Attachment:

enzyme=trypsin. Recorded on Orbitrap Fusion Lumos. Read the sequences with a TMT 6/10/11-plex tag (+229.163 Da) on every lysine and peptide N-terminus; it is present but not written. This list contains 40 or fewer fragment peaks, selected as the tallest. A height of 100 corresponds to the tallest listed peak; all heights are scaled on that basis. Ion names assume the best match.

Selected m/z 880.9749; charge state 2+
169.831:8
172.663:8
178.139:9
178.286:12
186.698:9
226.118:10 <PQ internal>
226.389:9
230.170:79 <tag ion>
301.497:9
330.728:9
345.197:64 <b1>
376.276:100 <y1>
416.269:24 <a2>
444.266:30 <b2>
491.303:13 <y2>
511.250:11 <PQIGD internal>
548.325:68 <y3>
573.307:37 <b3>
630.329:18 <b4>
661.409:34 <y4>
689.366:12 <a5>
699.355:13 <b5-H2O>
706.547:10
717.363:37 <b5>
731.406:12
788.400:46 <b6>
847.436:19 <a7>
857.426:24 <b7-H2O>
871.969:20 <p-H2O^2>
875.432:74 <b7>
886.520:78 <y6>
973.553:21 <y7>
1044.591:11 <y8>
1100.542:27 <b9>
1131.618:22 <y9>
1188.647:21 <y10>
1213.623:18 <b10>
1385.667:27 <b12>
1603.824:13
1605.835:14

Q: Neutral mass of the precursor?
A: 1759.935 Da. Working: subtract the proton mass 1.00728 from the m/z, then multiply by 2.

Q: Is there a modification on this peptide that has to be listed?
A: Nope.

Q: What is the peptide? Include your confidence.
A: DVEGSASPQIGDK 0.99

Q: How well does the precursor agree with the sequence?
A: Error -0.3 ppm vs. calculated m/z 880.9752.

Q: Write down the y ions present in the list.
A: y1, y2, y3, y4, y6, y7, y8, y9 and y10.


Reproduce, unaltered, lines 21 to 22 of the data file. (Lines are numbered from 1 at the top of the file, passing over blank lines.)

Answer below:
630.329:18 <b4>
661.409:34 <y4>